Manichaeanism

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Man·i·chae·ism

 (măn′ĭ-kē′ĭz′əm) also Man·i·chae·an·ism (-kē′ə-nĭz′əm)
n.
1. The syncretic, dualistic religious philosophy taught by the Persian prophet Mani, combining elements of Zoroastrian, Christian, and Gnostic thought and opposed by the imperial Roman government, Neoplatonist philosophers, and orthodox Christians.
2. A dualistic philosophy dividing the world between good and evil principles or regarding matter as intrinsically evil and mind as intrinsically good.

[From Late Latin Manichaeus, Manichaean, from Late Greek Manikhaios, from Manikhaios, Mani.]

Man·i·chae·an (măn′ĭ-kē′ən) n. & adj.
American Heritage® Dictionary of the English Language, Fifth Edition. Copyright © 2016 by Houghton Mifflin Harcourt Publishing Company. Published by Houghton Mifflin Harcourt Publishing Company. All rights reserved.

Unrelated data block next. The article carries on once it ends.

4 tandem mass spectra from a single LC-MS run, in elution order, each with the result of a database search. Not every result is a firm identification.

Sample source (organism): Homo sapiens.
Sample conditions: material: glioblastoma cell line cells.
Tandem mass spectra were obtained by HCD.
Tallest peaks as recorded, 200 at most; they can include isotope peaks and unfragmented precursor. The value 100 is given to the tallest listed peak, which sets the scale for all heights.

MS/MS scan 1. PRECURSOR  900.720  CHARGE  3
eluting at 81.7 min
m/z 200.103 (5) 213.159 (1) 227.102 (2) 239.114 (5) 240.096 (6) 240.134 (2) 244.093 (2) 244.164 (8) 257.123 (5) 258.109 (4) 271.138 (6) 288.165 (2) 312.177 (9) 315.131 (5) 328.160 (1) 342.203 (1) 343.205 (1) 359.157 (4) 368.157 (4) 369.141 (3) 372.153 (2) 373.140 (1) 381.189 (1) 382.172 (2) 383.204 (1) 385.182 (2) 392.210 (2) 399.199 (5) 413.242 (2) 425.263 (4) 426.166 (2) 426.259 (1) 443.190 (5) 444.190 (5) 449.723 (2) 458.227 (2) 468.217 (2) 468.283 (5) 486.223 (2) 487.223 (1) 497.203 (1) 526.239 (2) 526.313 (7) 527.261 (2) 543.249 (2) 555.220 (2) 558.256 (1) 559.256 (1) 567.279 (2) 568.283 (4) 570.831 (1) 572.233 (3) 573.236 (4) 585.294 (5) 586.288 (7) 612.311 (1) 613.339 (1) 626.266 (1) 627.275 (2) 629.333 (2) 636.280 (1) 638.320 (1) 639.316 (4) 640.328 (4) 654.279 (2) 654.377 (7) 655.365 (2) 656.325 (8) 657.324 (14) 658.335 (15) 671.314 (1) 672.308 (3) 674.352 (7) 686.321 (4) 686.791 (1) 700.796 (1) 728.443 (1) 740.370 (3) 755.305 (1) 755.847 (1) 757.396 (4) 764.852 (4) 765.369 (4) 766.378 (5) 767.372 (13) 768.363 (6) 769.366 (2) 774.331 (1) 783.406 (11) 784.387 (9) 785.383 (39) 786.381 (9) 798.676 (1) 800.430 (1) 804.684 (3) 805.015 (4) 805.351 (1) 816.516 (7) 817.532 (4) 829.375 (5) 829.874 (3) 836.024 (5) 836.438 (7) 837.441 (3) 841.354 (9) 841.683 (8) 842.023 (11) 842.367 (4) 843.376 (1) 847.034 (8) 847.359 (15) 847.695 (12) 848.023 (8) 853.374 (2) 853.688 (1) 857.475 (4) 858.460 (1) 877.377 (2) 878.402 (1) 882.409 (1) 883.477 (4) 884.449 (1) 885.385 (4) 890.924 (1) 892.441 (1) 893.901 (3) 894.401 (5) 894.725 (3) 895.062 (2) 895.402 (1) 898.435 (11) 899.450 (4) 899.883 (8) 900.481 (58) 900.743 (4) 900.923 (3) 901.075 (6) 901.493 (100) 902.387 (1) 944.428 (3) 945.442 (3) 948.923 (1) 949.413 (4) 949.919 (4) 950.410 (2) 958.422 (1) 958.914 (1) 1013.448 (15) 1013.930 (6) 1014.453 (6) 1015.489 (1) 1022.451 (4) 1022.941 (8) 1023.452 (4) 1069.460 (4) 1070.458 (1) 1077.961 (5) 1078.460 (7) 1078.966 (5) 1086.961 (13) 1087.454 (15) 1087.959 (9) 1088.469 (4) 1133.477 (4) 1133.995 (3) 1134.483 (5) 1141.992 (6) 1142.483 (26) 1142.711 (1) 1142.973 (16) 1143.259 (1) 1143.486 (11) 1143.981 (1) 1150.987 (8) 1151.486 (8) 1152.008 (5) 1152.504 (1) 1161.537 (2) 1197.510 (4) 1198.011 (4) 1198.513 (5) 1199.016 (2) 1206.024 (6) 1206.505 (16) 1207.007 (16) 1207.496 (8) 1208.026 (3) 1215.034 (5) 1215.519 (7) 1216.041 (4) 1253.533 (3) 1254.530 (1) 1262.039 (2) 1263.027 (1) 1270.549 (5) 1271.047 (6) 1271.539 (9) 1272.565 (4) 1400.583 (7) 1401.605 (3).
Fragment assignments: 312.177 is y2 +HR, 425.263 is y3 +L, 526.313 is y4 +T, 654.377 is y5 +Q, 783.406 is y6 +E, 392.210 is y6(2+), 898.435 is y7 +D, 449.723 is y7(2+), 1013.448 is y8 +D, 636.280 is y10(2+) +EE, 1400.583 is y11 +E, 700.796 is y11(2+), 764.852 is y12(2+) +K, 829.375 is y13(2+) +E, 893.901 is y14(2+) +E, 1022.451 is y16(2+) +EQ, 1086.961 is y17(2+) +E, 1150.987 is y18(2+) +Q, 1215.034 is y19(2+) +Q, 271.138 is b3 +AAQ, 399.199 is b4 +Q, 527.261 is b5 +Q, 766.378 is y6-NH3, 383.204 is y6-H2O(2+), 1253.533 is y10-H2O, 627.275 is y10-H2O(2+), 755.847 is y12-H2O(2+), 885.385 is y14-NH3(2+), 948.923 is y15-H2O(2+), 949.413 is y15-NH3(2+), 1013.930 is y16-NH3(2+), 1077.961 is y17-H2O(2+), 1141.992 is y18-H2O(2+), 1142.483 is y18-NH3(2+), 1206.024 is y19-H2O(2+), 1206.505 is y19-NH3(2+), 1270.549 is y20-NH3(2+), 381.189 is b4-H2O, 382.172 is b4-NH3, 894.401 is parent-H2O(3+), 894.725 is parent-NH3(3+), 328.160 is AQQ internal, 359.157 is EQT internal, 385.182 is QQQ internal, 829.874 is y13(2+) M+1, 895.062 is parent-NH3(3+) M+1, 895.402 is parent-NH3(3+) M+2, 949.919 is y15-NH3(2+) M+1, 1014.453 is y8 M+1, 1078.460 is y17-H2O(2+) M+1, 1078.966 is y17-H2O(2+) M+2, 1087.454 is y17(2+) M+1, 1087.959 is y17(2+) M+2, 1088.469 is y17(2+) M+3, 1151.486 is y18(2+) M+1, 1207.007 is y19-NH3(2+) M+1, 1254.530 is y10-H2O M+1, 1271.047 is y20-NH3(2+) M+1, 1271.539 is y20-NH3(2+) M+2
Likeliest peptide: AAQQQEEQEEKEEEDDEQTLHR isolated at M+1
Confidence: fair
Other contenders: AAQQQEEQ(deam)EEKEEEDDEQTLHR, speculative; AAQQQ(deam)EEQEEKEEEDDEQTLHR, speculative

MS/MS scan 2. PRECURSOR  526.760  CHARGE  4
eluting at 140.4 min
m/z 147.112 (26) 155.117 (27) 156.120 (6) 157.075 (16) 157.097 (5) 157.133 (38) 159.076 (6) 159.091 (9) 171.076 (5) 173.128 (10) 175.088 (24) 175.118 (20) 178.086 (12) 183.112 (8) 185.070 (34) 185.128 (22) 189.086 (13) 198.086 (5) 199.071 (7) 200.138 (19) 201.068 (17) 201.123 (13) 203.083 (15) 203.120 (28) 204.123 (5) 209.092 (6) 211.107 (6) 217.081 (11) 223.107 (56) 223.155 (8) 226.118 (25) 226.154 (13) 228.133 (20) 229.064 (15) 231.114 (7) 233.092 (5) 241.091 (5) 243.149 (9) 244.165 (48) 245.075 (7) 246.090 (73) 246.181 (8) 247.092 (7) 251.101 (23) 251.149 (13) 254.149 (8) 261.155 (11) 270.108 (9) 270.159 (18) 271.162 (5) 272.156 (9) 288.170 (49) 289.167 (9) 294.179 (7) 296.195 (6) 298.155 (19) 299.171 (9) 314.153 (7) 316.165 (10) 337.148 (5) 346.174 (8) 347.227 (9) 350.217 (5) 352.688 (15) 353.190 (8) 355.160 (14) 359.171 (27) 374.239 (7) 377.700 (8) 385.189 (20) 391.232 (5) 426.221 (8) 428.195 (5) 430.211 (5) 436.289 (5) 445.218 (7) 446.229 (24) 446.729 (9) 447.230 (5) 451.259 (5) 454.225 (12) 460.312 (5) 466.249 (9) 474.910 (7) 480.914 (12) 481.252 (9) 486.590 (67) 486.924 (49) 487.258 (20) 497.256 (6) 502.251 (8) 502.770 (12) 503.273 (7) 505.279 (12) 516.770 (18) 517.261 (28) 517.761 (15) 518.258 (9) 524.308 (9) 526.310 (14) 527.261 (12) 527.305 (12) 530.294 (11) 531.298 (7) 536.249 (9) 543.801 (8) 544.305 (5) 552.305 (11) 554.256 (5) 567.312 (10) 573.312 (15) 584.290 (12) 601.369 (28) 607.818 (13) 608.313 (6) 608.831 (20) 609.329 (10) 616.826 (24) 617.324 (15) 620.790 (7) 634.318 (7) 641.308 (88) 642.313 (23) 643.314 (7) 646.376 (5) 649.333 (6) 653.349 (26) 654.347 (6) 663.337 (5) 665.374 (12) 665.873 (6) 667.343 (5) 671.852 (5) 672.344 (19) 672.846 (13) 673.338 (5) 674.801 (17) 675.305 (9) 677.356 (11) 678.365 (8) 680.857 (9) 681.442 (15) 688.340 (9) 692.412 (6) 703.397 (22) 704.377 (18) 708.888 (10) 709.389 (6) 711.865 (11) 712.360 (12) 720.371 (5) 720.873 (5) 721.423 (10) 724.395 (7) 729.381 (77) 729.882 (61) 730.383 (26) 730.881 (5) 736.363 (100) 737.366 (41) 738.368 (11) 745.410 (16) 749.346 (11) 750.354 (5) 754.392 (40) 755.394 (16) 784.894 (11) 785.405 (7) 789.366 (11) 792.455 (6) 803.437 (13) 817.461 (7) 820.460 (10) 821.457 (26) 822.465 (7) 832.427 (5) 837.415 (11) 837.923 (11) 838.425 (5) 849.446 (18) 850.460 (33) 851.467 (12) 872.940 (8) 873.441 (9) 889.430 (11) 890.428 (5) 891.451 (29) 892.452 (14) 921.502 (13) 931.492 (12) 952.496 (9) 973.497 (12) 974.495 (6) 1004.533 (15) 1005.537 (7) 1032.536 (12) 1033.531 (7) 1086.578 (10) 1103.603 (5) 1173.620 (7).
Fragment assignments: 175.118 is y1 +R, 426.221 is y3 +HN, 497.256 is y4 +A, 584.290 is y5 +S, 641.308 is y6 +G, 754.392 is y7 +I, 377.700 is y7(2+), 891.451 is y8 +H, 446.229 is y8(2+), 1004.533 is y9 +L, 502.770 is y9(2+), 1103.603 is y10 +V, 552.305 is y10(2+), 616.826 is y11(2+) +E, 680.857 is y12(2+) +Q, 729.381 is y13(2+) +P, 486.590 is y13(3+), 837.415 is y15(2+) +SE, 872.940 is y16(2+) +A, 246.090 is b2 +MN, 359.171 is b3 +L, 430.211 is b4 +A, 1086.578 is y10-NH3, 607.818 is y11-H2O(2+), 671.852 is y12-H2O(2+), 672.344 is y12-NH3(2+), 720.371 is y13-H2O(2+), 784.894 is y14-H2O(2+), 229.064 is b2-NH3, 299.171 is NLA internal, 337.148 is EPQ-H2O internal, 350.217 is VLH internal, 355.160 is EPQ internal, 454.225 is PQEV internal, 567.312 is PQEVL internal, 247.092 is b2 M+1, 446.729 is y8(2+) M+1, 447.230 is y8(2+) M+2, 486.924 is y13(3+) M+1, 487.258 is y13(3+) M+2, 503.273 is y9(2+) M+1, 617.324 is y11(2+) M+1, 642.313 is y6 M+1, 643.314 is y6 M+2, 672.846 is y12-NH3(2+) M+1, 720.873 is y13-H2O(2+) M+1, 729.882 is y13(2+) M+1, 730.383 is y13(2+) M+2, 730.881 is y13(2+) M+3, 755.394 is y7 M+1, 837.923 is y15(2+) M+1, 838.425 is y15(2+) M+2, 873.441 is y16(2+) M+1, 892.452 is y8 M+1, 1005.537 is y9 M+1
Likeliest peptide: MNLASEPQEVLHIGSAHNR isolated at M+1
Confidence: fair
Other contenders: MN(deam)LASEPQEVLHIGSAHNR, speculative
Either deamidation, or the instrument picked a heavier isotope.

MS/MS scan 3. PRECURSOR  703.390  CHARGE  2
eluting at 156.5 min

ThesaurusAntonymsRelated WordsSynonymsLegend:
Noun1.Manichaeanism - a religion founded by Manes in the third century; a synthesis of Zoroastrian dualism between light and dark and Babylonian folklore and Buddhist ethics and superficial elements of Christianity; spread widely in the Roman Empire but had largely died out by 1000
faith, religion, religious belief - a strong belief in a supernatural power or powers that control human destiny; "he lost his faith but not his morality"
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